War economy n. (a) a measure taken in order to save money or other resources because of a war; (b) an economy, characteristic of wartime, in which a large part of the labour force is engaged in arms production, etc., rather than in the production of goods for export or for civilian use (OED)
1919 W. B. Yeats Cutting of Agate 16 The Print Room of the British Museum is now closed as a war-economy.
While the OED’s entry for war was written in 1921, war-economy would make its way into the dictionary only in the final volume of the four Supplements edited by Robert Burchfield between 1972 and 1986. Dated to 1919, the earliest evidence, as in extract given above, derived from the poet W. B. Yeats. War economy, and the exigencies of conflict as experienced on the Home Front, has, however, a far earlier history as detailed in the Words in War-time archive. Prominent from the autumn of 1914, it can, as the archive confirms, prompt a wide range of associated forms.
Economy in the sense ‘careful management of resources, so as to make them go as far as possible’ was. of course, already well-established (the OED traces evidence of relevant use to 1670). It would nevertheless, as Clark observed, emerge as yet another ‘catch-phrase’ of the war, often being made part of a wider rhetoric of sacrifice by which individuals could be seen to ‘do their bit’, and integrated alike into government advice and popular advertising. “Study economy and health’ was, as one advertisement proclaimed, a particularly appropriate ‘Maxim for War-Time’ — a premise realised in this instance by the injunction to drink ‘Pure Indian tea‘. Continue reading →
The naming of weapons runs through literature as a commonplace of heroism and of war. Arthur wields Excalibur while Beowulf uses the sword Hrunting against Grendel, and gains Naegling from his lord Hygelac. J. R. R. Tolkien, Professor of Anglo-Saxon in Oxford from 1925, and a soldier in WW1 form 1915, appropriated this literary heritage in the Lord of the Rings, creating a range of expressive names and epithets within his text; modern fantasy fiction (and its online forms) has likewise taken over this convention with marked enthusiasm. That soldiers in WW1 should also refer to weapons by names or descriptive epithets can, in a number of ways, be placed in this same tradition. As earlier posts have explored, a range of identities – from Jack Johnsons,woolly bears, to coalboxes — can be mapped on to types of shell, drawing on a range of visual and other metaphors.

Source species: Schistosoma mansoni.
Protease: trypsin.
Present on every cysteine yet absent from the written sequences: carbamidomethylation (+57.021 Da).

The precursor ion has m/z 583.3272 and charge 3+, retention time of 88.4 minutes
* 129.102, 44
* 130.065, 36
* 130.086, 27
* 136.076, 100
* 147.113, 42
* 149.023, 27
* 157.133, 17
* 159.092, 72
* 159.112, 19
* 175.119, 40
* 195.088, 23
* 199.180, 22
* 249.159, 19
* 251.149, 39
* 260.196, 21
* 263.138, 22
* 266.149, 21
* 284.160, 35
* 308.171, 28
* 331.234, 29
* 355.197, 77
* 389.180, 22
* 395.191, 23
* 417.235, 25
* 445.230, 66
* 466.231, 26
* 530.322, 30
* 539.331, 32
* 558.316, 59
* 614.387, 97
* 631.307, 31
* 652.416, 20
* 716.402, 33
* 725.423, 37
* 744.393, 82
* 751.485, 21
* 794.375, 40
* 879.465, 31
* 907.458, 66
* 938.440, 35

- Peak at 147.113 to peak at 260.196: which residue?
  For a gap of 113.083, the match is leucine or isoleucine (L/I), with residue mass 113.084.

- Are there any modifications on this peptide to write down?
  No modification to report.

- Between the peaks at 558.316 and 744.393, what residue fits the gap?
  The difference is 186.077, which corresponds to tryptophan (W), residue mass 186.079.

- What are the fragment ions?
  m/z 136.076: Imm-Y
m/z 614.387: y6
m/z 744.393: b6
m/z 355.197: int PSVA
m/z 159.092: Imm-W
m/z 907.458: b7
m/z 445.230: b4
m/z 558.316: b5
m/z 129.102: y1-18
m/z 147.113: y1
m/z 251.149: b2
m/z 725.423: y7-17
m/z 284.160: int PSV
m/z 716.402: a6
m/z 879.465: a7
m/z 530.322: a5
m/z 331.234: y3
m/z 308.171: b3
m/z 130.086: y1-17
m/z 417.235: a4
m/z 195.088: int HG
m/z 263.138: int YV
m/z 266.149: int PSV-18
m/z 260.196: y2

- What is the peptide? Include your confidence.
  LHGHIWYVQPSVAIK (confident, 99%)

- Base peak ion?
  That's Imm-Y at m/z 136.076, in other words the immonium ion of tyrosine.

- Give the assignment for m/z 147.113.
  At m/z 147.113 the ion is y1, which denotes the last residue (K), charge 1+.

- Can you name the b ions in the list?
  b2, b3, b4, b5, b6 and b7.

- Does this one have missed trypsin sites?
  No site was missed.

Even here, however, certain differences are plain. In Beowulf and the Hobbit alike, weapon names are strongly individualised; weapon and name are passed down within heroic culture, part of a process of collective memory and understanding. Names evoke respect and reverence, while descriptive attributes are positive, drawing attention to lineage, prowess, strength, and/or aesthetic qualities. Though there are exceptions, the creative appellations of WW1 are, in contrast, applied most memorably not to personal possessions but to the array of devices that the enemy deploys. The expressive potential of names is, by the same token, subversively redirected; German bombs, as we have seen, can be made to evoke the clouds of dusts emitted by coal boxes in domestic settings, or, as for Jack Johnsons, can draw on telling images of the ‘other’ which delegitimise in different ways. As the Words in Wartime archive often explores, the tone is that of irreverence, and lack of respect.